• Check the age of equipment and its energy efficiency. Energy savings from newer, more efficient equipment might more than compensate for the investment required to replace old equipment.

4. Pollution and emissions

Identify any high risk or high-volume emissions you produce

  • Burning fuel (eg in a furnace) or waste can have a substantial environmental impact and may require regulatory approval.
  • Review any production processes, particularly any involving solvents, volatile organic compounds or other chemicals.

Assess any other emissions or pollution from your premises

  • Simple inspection will detect many emissions - for example, smoke, dust, smells, noise and so on.
  • Take into account how these are likely to affect any neighbours or your local environment.

Identify how water leaves your premises

  • Consider whether contaminated water is produced by any of your production processes. If you produce trade effluent, you should have authorisation before discharging it into the sewerage system.
  • Rainwater may become contaminated before running off into drains or local surface or groundwater.

Try to establish appropriate indicators of pollution and emissions

  • You may need to carry out tests - for example, measuring levels of contamination in effluent.

5. Waste

Identify the waste you produce

  • Question whether you are producing unnecessary waste. For example, you might be able to design more efficient production processes, or reuse or recycle waste products.

Review how you store waste

  • Storing different types of waste separately will make it easier to recycle.
  • Identify whether your stored waste causes an environmental nuisance - for example, poorly stored food waste.
  • Check that waste is securely stored to minimise the risk of contamination in case of an accident.

Confirm that your waste is properly treated and disposed of

  • Check that your waste disposal contractor is properly authorised to treat and dispose of the waste you produce.
  • Consider taking specialist advice if your business produces hazardous waste.

Establish and monitor key indicators of your waste production

  • For example, you might monitor levels of waste in your production processes, and total waste-disposal costs.

6. Your supply chain

Consider how the suppliers you use affect your overall environmental impact

  • Your choice of suppliers can make a big difference - for example, choosing suppliers who use sustainable resources and environmentally sound working practices.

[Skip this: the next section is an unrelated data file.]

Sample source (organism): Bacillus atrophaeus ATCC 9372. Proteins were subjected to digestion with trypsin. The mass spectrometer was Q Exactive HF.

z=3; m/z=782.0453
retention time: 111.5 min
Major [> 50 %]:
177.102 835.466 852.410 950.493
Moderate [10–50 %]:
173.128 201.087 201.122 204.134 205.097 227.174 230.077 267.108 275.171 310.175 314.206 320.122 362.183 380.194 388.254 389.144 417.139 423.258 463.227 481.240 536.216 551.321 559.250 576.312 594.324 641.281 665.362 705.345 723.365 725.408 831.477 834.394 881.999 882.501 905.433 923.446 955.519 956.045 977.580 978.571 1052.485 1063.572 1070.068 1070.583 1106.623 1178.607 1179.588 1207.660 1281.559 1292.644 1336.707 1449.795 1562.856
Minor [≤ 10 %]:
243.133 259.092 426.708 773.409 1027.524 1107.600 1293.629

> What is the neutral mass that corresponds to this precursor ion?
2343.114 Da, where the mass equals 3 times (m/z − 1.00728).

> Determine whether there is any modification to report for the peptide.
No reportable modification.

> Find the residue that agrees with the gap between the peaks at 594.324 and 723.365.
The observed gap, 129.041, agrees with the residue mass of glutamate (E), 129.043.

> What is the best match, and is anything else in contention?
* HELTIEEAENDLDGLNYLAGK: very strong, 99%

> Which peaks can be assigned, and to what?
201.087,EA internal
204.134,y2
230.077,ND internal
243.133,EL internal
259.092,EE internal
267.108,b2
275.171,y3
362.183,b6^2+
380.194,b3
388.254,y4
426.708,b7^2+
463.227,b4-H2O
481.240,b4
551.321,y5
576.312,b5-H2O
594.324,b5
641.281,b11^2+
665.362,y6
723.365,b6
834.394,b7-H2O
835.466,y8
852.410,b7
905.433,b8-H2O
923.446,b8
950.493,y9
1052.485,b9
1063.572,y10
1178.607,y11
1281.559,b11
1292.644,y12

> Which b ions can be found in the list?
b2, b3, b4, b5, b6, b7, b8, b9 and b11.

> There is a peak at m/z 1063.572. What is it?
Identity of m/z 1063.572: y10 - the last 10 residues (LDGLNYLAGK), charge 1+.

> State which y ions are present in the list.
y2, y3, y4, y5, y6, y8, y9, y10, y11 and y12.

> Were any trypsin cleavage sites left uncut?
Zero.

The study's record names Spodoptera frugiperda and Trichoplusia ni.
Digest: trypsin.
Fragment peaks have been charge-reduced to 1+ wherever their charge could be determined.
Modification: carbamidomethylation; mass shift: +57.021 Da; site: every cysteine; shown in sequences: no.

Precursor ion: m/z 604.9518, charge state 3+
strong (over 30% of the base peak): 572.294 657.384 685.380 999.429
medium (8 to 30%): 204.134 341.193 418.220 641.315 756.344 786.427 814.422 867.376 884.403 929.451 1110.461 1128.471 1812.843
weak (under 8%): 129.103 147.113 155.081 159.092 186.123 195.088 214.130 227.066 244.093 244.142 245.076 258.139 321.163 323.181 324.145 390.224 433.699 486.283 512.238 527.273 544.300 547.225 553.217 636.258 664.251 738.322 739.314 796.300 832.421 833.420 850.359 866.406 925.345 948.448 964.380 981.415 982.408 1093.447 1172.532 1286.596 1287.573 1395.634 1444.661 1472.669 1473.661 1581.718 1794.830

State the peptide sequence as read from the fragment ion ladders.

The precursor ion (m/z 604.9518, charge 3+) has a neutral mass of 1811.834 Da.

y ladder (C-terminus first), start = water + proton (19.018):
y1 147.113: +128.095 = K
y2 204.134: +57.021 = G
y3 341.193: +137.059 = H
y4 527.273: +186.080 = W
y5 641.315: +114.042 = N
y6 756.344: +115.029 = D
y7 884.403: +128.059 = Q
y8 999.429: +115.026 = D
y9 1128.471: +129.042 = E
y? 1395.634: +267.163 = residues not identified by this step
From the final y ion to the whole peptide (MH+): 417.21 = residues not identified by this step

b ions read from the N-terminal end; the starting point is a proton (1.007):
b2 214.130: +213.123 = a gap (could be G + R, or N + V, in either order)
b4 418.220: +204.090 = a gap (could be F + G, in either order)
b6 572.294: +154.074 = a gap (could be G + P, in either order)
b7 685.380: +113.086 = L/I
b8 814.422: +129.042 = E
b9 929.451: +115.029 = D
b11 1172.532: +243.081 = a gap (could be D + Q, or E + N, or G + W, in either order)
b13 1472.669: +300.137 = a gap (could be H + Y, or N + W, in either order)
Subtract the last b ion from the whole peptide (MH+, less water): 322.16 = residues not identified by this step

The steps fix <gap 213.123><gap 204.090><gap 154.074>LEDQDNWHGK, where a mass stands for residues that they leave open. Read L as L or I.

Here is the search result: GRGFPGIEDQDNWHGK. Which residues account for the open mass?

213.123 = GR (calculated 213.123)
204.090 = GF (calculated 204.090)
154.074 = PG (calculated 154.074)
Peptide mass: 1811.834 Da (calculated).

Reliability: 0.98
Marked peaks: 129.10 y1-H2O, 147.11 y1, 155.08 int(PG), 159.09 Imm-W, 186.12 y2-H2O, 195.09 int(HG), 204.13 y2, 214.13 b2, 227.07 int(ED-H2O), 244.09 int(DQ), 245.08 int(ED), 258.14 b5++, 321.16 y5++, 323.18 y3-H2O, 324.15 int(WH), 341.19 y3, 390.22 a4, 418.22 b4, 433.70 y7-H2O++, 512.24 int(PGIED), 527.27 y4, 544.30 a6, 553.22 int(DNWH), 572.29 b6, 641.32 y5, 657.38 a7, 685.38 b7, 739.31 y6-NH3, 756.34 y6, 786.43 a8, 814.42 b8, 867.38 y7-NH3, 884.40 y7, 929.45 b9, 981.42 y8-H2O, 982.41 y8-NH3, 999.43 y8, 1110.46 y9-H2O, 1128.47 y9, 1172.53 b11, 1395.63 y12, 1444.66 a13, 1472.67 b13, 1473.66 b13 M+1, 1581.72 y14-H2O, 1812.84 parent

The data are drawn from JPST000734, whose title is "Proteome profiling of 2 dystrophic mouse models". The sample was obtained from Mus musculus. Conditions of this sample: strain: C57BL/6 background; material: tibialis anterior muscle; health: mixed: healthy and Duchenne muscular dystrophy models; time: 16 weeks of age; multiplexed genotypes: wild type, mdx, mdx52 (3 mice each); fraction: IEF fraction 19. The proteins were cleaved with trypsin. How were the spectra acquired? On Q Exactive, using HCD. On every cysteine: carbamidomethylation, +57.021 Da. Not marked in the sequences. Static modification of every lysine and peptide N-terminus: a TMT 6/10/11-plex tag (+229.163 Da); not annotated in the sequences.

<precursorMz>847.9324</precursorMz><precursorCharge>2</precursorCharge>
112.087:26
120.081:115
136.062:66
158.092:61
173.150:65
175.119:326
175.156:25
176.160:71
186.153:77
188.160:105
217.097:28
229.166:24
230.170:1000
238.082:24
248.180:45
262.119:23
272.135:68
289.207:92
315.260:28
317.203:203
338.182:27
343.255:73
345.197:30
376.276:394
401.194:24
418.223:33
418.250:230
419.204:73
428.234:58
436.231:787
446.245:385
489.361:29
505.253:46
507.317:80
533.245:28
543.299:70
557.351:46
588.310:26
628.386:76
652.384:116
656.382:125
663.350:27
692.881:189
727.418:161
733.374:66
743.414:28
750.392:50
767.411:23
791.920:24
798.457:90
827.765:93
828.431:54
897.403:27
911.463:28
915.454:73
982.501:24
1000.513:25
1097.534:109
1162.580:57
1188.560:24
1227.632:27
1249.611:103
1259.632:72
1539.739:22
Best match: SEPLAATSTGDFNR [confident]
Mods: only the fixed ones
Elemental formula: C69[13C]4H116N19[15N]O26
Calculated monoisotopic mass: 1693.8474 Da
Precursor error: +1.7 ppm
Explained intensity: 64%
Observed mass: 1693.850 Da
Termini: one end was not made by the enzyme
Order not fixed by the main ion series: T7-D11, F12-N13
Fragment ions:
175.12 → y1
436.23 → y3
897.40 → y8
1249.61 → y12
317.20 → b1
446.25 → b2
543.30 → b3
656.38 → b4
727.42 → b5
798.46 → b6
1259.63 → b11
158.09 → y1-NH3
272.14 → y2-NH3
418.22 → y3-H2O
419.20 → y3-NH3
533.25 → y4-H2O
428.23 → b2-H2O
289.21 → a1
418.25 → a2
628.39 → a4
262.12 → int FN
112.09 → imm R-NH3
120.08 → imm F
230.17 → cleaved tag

• Transporting supplies over long distances produces high levels of emissions. Onward delivery of your products through the supply chain also produces emissions.

Decide how best to monitor the impact of your supply chain

  • One option is to ask suppliers to provide information on their environmental performance and policies.
  • Some businesses (and public sector organisations) prefer to use suppliers who meet a recognised standard. For example, you might only purchase timber that has been certified as sustainable or deal with suppliers with an environmental management system that is registered to the ISO 14001 Standard.
  • If a supplier's performance is critical to your environmental impact, and if the costs are justified by the scale of your business, you may want to work with the supplier to assess and reduce their environmental impact.

7. Your products

Consider how the use of your products impacts on the environment

  • For example, if you produce machines, the energy they use in service may be substantially greater than the energy used to produce them. Designing more energy-efficient machines might be your single biggest opportunity to help the environment.

Take into account the impact of packaging

  • Assess whether you use excessive packaging and how easy it is to recycle.

Take into account disposal of your products

  • Consider the environmental impact of your products when they reach the end of their working lives
  • Products that can be easily recycled will be relatively environmentally friendly.
  • Ecodesign regulations require manufacturers to make certain appliances relatively energy-efficient and easy to repair.

8. Take action

Make the most of simple, quick opportunities

  • Very simple opportunities can include using energy-efficient light bulbs or turning the thermostat down one degree.
  • In offices, printing on both sides of the paper and in black and white when possible - and using email instead of post - are easy ways to cut waste.
  • Automated systems can help reduce the waste caused by poor working practices. For example, seven-day timers can ensure that you do not accidentally leave heating and lighting on overnight or at the weekend.

Identify the priorities

  • As a minimum, you must meet your legal obligations.
  • Look for the biggest opportunities to benefit the environment and your business. The substances and processes that have the biggest environmental impact are often those where you can make the biggest cost savings.
  • Consider benchmarking yourself against other similar businesses or industry standards to identify your weakest areas.

Set objectives

  • Wherever possible, include measurable goals and deadlines - for example, reducing waste by a stated percentage before a given date.
  • Make sure employees have the training and motivation to help the business achieve these goals.

Consider introducing an environmental management system

  • An environmental management system can help you ensure that you follow through systematically and continuously improve your environmental performance.